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The Sam Fine Experience

Our contest winners — and The Sisters Squad — spend an unforgettable day with one of the world’s top makeup artists.

He changes the energy when he walks into a room. The low hum of our winners chatting with the Sisters team, utensils clinking at the catering table, glam squad members prepping tools and our creative director typing at a nearby conference table surges into an electric buzzing of greetings, jokes and laughter. It’s the excitement that erupts when longtime friends reunite, but it’s shared equally among those of us meeting for the first time.

The go-to artist for African American A-listers, Sam Fine has graced the faces of Beyoncé Knowles-Carter, Halle Berry, Queen Latifah, Kerry Washington, Jennifer Hudson, Tyra Banks, Iman and Naomi Campbell. The week of our winners’ makeover, he reached a milestone birthday — 50 — making him eligible for an AARP card (and you know we’re on it!). Actress Nia Long surprised him and his crew at work with cake, champagne and gifts — a moment he shared with his 124,000-plus followers on Instagram.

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Queen Latifah and Sam Fine


But the makeup master beloved by Hollywood’s most glamorous women first honed his skills by taking care of everyday women at department store makeup counters. He’s famously called that experience “the real school of beauty.” And that common touch, the ability to help any woman own her unique allure, is what elevates his magic touch with pencils, brushes and sponges to an unforgettable experience.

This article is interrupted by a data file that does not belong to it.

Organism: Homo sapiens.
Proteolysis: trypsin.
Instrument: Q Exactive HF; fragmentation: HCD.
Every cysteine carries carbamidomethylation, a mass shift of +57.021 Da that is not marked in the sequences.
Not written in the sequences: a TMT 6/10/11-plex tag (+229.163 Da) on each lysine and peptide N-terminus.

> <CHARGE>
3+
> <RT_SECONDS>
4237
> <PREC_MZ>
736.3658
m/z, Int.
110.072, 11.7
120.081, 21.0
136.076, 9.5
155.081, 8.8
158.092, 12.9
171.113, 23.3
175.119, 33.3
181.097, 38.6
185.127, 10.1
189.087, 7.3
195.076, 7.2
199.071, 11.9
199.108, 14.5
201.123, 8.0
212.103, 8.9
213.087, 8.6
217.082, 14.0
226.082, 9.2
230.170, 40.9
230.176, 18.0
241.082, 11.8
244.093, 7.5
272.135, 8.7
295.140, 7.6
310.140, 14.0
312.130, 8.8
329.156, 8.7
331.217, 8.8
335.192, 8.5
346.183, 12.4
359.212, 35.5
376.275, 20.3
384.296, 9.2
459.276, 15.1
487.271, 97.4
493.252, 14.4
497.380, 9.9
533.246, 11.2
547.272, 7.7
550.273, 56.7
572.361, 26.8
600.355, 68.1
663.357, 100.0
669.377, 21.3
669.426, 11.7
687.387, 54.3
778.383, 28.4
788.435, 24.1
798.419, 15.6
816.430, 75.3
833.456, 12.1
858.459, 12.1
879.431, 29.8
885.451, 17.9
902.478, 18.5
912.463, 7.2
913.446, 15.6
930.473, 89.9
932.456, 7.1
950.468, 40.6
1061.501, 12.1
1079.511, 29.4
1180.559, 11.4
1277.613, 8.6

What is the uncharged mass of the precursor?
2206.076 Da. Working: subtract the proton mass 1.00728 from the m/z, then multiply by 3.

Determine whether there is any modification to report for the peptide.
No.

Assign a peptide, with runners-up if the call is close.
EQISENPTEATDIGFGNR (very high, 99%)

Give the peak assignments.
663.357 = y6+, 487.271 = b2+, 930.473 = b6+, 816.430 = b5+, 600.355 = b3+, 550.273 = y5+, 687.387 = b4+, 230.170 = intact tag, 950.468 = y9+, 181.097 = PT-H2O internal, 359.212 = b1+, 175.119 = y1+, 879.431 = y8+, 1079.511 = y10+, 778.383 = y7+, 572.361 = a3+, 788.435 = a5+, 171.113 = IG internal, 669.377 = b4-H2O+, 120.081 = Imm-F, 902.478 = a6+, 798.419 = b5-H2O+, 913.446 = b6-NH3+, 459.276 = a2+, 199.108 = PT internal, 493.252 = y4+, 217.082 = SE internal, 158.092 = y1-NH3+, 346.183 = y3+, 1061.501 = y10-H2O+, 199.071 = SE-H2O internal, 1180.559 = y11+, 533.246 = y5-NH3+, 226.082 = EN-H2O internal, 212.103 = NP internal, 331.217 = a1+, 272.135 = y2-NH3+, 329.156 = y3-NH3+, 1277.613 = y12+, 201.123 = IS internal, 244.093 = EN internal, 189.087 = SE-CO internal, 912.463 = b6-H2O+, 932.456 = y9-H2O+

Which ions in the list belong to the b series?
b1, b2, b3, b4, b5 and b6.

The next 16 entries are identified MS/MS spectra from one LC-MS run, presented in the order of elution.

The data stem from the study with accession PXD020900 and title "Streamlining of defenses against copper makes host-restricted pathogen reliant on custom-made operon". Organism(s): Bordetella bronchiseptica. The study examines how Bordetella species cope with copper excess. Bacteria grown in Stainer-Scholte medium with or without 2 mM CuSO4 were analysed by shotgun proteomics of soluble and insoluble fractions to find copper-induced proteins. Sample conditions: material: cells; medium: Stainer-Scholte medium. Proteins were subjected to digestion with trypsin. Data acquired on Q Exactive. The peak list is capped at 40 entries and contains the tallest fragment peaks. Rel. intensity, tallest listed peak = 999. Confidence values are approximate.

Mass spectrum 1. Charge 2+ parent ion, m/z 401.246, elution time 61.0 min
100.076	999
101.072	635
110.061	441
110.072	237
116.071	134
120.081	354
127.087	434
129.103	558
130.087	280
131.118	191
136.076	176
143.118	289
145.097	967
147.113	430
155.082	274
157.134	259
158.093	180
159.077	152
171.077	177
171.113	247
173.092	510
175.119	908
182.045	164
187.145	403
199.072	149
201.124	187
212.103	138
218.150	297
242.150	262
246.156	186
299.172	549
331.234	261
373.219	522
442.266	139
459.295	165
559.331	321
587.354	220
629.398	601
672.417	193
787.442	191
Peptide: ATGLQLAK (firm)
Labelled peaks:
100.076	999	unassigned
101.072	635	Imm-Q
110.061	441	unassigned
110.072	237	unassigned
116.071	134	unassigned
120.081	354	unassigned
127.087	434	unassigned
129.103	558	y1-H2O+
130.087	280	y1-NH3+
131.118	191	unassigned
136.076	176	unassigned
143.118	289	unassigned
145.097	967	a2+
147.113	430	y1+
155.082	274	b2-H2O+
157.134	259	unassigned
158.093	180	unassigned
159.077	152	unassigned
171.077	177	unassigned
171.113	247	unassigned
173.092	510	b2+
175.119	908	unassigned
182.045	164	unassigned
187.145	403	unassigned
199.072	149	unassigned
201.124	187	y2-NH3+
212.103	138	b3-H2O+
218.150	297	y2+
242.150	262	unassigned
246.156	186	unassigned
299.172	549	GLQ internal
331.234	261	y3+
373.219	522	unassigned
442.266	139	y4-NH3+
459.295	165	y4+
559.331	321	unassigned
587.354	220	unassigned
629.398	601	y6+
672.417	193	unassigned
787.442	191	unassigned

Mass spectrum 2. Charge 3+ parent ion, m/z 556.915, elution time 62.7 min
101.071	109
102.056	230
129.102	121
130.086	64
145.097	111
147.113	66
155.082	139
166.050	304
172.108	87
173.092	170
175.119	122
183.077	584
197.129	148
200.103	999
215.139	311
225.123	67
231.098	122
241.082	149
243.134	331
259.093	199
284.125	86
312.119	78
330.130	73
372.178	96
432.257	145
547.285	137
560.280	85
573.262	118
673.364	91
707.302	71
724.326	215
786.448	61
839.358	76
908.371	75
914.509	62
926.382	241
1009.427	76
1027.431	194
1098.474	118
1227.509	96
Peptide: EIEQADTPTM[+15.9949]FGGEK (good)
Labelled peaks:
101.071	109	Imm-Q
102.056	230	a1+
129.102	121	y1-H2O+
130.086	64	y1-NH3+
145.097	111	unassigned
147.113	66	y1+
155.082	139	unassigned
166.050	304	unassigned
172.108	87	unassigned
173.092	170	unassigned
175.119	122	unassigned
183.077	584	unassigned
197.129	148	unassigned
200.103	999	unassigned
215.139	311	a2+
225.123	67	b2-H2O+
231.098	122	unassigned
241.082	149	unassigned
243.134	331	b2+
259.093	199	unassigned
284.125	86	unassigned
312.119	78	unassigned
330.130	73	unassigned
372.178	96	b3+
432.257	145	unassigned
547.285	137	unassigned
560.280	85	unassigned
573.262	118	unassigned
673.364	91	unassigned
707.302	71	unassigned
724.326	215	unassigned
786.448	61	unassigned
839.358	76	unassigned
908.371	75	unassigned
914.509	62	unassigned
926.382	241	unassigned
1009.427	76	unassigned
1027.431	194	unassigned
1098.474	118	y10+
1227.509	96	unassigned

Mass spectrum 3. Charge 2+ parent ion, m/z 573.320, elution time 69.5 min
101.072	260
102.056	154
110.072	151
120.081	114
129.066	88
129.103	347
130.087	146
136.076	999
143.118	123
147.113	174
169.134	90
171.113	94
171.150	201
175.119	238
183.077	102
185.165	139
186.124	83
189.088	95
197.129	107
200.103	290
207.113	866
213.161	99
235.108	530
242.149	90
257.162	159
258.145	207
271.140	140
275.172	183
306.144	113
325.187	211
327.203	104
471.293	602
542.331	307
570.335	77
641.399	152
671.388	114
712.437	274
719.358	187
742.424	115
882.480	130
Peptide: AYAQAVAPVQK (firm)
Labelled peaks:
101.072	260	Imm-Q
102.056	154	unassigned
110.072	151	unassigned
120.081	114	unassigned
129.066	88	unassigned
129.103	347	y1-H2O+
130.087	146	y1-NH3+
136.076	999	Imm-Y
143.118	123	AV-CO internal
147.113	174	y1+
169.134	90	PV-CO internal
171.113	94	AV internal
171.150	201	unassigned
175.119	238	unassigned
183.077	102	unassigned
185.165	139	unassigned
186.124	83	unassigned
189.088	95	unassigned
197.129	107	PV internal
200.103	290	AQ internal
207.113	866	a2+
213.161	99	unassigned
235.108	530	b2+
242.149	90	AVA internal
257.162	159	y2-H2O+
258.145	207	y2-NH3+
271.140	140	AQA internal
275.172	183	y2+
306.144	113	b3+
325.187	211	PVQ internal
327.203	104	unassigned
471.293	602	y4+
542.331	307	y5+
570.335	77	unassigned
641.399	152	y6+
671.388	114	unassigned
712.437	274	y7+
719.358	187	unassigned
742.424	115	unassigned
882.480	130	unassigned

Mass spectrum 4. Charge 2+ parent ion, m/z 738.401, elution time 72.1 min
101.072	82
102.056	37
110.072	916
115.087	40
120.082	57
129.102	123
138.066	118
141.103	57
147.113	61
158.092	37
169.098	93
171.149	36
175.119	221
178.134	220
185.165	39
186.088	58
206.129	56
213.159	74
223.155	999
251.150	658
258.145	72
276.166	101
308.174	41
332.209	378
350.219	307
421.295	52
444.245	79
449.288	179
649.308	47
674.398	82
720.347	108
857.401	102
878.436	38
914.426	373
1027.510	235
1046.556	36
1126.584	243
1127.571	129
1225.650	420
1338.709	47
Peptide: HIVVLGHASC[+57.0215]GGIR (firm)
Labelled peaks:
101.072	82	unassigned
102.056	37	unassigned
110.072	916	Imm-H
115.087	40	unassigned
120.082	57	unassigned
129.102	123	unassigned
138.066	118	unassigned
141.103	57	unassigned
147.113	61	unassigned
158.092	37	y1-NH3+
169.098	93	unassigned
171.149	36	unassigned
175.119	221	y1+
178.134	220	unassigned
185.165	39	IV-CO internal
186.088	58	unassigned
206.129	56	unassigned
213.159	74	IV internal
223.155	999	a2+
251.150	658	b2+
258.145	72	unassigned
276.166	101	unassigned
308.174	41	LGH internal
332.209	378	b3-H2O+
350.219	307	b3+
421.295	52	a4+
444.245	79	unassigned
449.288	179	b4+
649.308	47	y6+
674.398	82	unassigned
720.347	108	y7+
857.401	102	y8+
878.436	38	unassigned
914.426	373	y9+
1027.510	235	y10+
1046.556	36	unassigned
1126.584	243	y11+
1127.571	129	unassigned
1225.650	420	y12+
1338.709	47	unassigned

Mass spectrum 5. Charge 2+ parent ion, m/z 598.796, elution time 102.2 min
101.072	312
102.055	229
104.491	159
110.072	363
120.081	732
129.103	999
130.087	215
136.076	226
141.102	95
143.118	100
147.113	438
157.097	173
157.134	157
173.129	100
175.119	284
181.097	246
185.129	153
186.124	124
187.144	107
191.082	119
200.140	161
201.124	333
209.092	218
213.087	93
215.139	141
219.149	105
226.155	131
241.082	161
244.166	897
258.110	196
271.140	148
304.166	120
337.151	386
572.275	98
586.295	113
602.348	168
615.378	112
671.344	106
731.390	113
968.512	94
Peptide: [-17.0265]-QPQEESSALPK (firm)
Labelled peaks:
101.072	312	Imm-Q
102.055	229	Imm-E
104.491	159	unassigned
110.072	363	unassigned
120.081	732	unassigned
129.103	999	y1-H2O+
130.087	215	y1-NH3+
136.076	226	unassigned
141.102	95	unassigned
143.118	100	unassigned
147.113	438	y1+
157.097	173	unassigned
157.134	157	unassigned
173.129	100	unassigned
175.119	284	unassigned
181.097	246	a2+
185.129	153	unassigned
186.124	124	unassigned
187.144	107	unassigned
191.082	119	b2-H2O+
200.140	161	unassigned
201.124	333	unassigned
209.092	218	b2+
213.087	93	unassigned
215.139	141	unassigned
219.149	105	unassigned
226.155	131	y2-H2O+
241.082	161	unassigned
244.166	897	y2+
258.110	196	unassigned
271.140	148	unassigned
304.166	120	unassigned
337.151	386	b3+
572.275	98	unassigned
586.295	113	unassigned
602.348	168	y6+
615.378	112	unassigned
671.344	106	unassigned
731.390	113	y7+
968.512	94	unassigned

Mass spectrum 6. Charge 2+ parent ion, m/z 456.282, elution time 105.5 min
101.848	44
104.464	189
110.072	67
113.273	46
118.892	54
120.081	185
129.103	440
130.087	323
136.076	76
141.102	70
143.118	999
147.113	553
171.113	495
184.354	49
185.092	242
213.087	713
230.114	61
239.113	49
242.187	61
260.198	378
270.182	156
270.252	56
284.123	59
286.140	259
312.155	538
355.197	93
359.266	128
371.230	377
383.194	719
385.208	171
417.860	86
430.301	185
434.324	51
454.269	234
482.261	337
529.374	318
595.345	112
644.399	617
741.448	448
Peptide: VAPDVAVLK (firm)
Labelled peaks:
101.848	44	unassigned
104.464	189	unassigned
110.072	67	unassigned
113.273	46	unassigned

“With Sam, there was something special about the way he dealt with me,” Eugenia Hargrove, winner of our Sisterhood Is Beautiful contest first prize makeover would later tell me. “First of all, he came right over and spoke to me saying, ‘Hello. You are my client for the day.’ He didn’t look at me like oh girl you need some help.

“Let’s get started,” announces one of Fine’s two crew members. An assistant has meticulously laid out tools. Neat rows of packing cubes filled with compacts, tubes of lipstick and eyelash glue. Trays of circular makeup pans in nudes, soft roses, brights. He stands over the makeover chair dressed as a painter might in a white tee, track pants and some serious sneakerhead kicks; he has shed his hoodie, folded and stowed his Balenciaga scarf. The statement-making watch he’s removed now sits facing backward on a table, leaving his hands free to work and signaling he’s in no mood to rush things.

His patient, detailed — almost obsessive — artistry on eyes and lips is a sight to behold. When Hargrove says something to Fine, almost apologetically it seems, about her thinning brows, he replies in a playful baritone, “I’m not scared.”